Pig is Sam Sax’s triumphant third poetry collection, ready to join their past two critical successes Madness (2017) and bury it (2018) as another experimental tour-de-force that employs a ludic approach to form and voice. Sax is a queer Jewish writer who has been widely recognized for their poetry, winning the Jame Laughlin Award, and a two time Bay Area Grand Slam Champion. Their writing has been published in The New York Times, The Atlantic, and Poetry Magazine. In their debut collection Madness, Sax attempts to locate the nexus between desire and addiction, examining the category of sanity itself as they explore their own familial history with mental illness and the treatment of mental health patients and practitioners. In bury it, Sax delves into the recent mental health crisis among the gay youth as they once again contend with death and desire in intricate, turbulent verse.
On the surface, Pig might seem the most light-hearted of the three: in place of mental illness or the thorniness of desire, the collection appoints the pig as its central muse. The book is divided into three distinct parts: “Straw,” “Sticks,” and “Bricks,” employing the lens of the childhood nursery rhyme as a conceptual framework for the overarching anatomy of the collection. Sax manages to connect the pig to every facet of their life, reinvigorating these topics through the new perspective. In “Pig Bttm Looking for Now,” Sax writes:
“i take pills & pass out in front of cameras. / an overdose on a live streaming jerk-off site…we all leak behind screens. i close my eyes only to open/ ten on the same country. open them on a man / braying like a dial tone, a group of girls laughing / in tacoma, messages asking: you okay? you dying?”
The animalizing force of desire is part of its humiliation. While all of us are animals — that is, all of us possess desire — an asymmetry of vulnerability can construct power dynamics that are painful, despite the potential for intimacy that desire can produce. Sax executes another compelling examination of the pig metaphor in our society in “Lex Talionis,” in which a pig is put on trial for eating the face of a sleeping infant. “…when found guilty of the crime,” Sax wrote, the pig was “maimed, dressed in human clothes, / then hanged by its feet o die, / which was, as you’ve likely heard too, / the same punishment/ reserved at the time for jews.” While this comparison between pigs and Jewish people seems uncomfortable at first, Sax complicates matters by mentioning that his grandfather used to castrate pigs as a child — indeed, Sax came from a line of pig farmers.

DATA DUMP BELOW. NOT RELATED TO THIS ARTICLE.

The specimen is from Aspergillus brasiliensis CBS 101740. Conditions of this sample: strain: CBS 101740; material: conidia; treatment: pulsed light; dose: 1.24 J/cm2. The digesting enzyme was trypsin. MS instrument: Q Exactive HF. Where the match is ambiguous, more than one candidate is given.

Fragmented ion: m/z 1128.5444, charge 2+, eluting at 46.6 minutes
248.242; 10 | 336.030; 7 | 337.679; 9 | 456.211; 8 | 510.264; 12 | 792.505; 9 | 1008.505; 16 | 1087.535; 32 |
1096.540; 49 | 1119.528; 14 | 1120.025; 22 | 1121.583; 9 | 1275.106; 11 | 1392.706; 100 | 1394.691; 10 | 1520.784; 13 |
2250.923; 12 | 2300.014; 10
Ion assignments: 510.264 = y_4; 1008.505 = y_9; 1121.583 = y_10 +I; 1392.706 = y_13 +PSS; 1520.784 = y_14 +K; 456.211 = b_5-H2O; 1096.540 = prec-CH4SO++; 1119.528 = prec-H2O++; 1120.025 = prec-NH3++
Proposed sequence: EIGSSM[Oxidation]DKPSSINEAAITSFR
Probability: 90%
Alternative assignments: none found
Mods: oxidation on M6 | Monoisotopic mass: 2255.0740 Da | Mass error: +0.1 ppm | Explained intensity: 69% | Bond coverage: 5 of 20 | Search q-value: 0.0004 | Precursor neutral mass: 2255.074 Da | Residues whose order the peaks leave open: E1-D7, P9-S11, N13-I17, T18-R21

However, regardless of the imposed moral weight of the pig, Sax maintains that we can not live without it — and as a consequence, cannot live in denial of this animal part of ourselves. In “Xenotransplantation,” this inextricable idea is made literal:
“my friend’s got a pig heart in him.
my friend’s got part of a pig’s heart.
a piece, his heart’s part pig…
my friend takes drugs so his body
doesn’t reject the organ. my friend
takes drugs so he can keep on dancing.”
That the pig heart has become a part of Sax’s friend, and necessary for his survival, brings into question divisions such as natural versus artificial, animal versus human, and inborn versus acquired — not so much their existence, but instead their ultimate relevancy.
Beyond telling personal anecdotes, Sax extends the pig metaphor toward contemporary political metaphors: the pandemic, Zionism, the police state, even 9/11. Sam Sax compares himself to the pigs that he had been dissecting in class on the day of the plane crashes, remembering “… what else could we do but leave / to call home? leave that room… preserved in formaldehyde for when we’d return / to this memory, finding the animal somehow alive / inside plastic, cut from our mothers / for the purpose of an american experiment.” What does it mean to exist under a government, and under what existential stone does dignity lie?
In the allegory Animal Farm, taught in high schools around the Western world, George Orwell portrays pigs as exploitative political leaders who use their relentless cleverness to subject the innocent animals on the farm to their moral filth, a symbol of evil design that has persisted for over half a century. In Spirited Away, Chihiro’s journey in the spirit world begins when her parents turn into pigs, symbolizing the gluttony and greed that stems from a loss of innocence. There is no dearth of pig pontification in our society — indeed, the pig seems so burdened under cultural symbolism that it seems all but impossible to see the pig for what it actually is.
Sam Sax’s Pig is an attempt to redeem the pig without idealization, to use all of its parts to create not only a portrait of the pig, but a portrait of man as well. Beautifully written and so creative that it warms you, Pig is a fantastic collection that teaches readers about the slipperiness of metaphor.